November 13, 2012
In his November 11 “Willie’s World” column in the San Francisco Chronicle, Willie Brown suggests Gov. Jerry Brown’s next “bold move be to enlist Warren Buffett for a joint effort to reform Proposition 13.”
No matter what you think of Willie Brown, he is politically savvy. Democrats now have a super-majority in the California Senate and when all the votes are counted, will likely have a super-majority in the Assembly. Times have changed since the passage of Proposition 13 and now may be the time for the Democrats to re-examine it.
Proposition 13 added Article XIII to the California State Constitution. It provides, among other things, that taxes on real property are limited to 1 percent of 1975 market value, no new property taxes may be imposed, and market value may be increased from its 1975 value up to 2 percent a year or when property is sold or is newly constructed.
Excluded from reassessment are transfers between spouses, between parents and children, and in some circumstances from grandparents to grandchildren. Proposition 58, passed in 1986, lets parents give, sell or bequeath their primary residence – plus as much as $1 million worth of other property – to their children without a reassessment. Proposition 193, passed in 1996, allows transfers from grandparents to grandchildren without reassessment, but only if the parents of the grandchildren are deceased at the time of the transfer. In 2007, the State Board of Equalization extended to domestic partners the same property tax relief as married couples. In 2007, Proposition 39 lowered Proposition 13’s two-thirds requirement to 55 percent for local school bonds.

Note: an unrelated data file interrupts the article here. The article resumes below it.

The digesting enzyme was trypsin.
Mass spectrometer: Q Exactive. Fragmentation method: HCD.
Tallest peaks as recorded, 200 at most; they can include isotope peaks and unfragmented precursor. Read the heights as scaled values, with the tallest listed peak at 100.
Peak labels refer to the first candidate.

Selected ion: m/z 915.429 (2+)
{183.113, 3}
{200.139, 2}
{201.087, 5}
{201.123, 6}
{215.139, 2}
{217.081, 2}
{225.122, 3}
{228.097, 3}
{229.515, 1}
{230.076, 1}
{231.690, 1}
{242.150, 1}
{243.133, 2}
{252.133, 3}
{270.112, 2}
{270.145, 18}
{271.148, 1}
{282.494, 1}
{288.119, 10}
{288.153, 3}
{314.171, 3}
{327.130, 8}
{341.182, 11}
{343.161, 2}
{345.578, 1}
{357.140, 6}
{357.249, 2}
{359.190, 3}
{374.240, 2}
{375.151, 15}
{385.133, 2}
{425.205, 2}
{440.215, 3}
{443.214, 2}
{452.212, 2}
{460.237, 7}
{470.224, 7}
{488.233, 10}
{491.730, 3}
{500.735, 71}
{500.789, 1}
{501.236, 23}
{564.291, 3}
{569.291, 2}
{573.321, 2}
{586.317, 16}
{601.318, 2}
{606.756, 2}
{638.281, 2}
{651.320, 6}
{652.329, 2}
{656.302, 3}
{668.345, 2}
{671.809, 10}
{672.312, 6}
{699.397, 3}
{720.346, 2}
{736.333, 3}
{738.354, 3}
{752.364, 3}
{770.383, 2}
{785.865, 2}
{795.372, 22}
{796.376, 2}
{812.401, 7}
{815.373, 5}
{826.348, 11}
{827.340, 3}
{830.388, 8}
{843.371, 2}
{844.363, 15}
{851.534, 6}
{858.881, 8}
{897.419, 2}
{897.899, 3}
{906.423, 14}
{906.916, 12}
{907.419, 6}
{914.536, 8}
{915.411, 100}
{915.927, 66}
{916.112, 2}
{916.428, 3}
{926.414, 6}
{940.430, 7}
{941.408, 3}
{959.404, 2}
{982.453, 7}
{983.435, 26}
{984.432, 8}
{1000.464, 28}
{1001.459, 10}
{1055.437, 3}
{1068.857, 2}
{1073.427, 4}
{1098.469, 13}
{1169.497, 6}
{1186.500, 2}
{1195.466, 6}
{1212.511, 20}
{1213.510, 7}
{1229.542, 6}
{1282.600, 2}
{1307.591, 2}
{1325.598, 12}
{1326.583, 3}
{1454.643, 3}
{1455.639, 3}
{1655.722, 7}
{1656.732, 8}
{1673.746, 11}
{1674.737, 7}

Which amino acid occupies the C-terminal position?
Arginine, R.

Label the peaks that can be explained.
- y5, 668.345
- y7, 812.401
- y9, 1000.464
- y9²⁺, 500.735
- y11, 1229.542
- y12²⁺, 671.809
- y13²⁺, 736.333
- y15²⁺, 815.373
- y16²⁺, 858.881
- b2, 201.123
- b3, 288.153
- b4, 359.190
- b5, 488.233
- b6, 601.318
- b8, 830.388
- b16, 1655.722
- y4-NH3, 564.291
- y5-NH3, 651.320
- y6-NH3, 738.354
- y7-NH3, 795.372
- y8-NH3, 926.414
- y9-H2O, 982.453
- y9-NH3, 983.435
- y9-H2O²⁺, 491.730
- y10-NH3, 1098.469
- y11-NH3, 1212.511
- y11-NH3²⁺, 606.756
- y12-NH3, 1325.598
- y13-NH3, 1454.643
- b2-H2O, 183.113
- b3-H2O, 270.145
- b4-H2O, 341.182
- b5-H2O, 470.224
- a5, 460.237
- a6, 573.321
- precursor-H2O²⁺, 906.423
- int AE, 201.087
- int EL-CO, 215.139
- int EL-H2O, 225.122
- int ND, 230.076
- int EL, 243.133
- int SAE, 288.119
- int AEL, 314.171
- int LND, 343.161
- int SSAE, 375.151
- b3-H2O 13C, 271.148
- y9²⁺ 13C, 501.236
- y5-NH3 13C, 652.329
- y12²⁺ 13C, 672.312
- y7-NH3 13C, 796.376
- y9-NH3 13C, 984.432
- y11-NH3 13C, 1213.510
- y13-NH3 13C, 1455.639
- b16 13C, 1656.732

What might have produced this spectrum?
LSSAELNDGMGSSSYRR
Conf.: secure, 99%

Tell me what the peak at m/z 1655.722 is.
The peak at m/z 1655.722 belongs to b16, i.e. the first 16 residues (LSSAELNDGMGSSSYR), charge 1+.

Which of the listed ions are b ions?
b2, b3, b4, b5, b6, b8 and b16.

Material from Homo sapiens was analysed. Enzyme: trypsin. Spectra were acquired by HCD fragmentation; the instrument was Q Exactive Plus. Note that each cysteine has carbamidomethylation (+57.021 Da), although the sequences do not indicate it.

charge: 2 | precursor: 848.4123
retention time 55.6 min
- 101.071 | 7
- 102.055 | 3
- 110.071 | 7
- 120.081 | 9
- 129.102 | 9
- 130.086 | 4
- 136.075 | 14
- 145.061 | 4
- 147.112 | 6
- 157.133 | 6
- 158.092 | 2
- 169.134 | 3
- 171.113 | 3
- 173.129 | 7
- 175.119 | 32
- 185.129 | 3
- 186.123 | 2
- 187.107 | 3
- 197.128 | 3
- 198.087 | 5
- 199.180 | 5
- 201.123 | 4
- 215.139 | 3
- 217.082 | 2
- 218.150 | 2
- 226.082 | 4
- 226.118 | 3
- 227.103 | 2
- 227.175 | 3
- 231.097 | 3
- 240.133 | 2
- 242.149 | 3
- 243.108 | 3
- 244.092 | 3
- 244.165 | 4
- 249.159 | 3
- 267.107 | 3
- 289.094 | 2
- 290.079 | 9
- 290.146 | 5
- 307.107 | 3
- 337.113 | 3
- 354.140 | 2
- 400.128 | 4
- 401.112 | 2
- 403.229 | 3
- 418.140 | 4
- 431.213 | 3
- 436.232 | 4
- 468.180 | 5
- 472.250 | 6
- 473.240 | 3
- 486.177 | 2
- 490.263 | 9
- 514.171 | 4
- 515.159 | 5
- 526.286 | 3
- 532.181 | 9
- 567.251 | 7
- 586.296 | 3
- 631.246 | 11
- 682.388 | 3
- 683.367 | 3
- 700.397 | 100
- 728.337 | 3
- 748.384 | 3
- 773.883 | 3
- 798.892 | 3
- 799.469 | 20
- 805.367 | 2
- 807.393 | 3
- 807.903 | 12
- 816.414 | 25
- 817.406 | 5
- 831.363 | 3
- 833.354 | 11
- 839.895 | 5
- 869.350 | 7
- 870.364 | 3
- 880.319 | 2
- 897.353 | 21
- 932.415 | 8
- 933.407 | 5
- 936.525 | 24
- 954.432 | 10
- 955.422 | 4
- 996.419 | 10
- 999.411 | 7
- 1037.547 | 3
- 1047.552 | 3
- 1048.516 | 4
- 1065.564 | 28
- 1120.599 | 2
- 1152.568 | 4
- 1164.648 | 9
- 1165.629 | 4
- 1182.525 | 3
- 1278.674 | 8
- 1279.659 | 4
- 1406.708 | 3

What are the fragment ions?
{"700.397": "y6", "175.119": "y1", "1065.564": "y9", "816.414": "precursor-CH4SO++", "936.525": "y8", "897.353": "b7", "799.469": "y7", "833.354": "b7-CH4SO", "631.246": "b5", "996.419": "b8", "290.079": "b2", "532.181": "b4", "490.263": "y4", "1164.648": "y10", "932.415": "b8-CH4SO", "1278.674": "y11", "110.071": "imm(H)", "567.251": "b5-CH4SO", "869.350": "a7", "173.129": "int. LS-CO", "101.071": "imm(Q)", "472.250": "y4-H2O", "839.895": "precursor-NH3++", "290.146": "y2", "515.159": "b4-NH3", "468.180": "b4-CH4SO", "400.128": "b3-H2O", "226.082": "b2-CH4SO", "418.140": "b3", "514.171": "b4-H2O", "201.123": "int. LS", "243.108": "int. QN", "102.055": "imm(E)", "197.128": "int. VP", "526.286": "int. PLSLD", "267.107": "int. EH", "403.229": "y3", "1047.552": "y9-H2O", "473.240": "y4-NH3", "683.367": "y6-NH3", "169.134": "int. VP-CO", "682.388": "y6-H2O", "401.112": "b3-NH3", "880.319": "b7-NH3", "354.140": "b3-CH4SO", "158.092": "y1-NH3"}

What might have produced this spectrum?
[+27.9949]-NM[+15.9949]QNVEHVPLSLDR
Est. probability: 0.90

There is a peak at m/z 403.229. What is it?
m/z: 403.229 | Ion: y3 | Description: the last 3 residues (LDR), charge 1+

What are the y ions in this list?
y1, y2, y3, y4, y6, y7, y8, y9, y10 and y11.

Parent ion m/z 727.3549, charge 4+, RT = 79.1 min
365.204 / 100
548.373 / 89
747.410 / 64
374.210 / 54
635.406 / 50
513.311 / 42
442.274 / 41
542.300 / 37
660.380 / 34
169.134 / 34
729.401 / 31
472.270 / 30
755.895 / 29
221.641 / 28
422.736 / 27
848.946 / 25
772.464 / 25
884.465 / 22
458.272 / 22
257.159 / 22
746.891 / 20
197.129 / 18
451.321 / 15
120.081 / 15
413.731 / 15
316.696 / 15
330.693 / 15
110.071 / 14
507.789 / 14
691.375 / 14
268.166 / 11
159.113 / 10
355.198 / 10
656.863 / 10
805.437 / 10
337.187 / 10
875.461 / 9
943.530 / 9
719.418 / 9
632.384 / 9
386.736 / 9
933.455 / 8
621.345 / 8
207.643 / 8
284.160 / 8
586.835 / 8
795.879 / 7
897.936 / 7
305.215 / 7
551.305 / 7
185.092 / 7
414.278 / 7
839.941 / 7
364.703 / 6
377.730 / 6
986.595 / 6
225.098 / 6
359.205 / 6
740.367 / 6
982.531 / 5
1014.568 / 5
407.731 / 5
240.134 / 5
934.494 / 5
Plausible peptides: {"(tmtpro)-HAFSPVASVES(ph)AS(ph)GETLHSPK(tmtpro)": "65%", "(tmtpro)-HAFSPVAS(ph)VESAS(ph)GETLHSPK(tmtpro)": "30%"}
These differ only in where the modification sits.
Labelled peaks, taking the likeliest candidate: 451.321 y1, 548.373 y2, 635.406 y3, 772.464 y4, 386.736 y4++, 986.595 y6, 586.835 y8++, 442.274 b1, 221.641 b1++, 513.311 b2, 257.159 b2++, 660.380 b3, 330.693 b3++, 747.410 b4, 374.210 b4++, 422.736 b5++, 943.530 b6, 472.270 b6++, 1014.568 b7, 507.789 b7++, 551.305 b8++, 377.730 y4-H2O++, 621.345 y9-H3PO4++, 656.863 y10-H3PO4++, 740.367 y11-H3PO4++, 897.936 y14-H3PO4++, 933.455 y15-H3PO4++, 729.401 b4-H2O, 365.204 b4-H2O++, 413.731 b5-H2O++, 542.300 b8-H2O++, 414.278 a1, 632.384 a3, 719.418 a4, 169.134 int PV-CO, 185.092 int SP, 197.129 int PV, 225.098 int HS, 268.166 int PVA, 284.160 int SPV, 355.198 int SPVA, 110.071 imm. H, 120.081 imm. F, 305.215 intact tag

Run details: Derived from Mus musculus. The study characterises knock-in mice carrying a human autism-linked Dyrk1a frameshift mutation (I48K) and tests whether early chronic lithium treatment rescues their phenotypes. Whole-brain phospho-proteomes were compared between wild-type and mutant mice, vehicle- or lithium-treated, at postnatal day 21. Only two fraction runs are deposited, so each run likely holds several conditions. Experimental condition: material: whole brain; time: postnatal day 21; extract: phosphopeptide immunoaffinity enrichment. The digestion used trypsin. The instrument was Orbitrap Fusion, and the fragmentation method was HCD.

Proposition 13 unfairly treats commercial property like residential property. In San Francisco, for example, prior to Proposition 13, commercial property owners paid 59 percent of property tax revenues and residential property owners paid 41 percent. In 2008, commercial property owners paid just 43 percent of property taxes, while residential property owners paid 57 percent.
In Los Angeles County, residential property owners paid slightly more than half the burden in 1975 and now they now pay nearly 70 percent. In Contra Costa County, it was a ratio of 48 percent to 52 percent in 1970 and the ratio is now 73 percent to 27 percent.
In Santa Clara County, the proportions were roughly even in 1978, but the residential property owners now pay about 65 percent of property taxes while commercial property pays 35 percent.
I believe a majority would approve reversing current ratios.
Why have these ratios changed so dramatically? Because property taxes are assessed when there is a change of ownership and commercial property changes ownership a lot less than residential property. And many commercial properties are held by holding companies and oftentimes these properties are sold or merged but ownership remains with the holding company. Therefore, no property tax is due.